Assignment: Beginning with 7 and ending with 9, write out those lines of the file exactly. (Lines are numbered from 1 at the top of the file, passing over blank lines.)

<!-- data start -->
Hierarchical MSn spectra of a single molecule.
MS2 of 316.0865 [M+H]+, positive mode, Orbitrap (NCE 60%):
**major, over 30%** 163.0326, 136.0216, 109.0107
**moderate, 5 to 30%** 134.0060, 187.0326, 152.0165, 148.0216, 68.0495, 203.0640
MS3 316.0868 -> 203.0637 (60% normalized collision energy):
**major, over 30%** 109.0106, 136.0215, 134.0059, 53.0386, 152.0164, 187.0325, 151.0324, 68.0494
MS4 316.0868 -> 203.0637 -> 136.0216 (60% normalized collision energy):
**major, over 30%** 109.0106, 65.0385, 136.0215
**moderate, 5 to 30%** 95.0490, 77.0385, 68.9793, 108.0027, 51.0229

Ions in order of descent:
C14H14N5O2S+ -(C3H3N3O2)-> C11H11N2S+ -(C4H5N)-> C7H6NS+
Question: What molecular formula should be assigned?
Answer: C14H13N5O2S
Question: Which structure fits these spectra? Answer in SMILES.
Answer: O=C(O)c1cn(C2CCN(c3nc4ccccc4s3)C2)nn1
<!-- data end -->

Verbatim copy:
MS4 316.0868 -> 203.0637 -> 136.0216 (60% normalized collision energy):
**major, over 30%** 109.0106, 65.0385, 136.0215
**moderate, 5 to 30%** 95.0490, 77.0385, 68.9793, 108.0027, 51.0229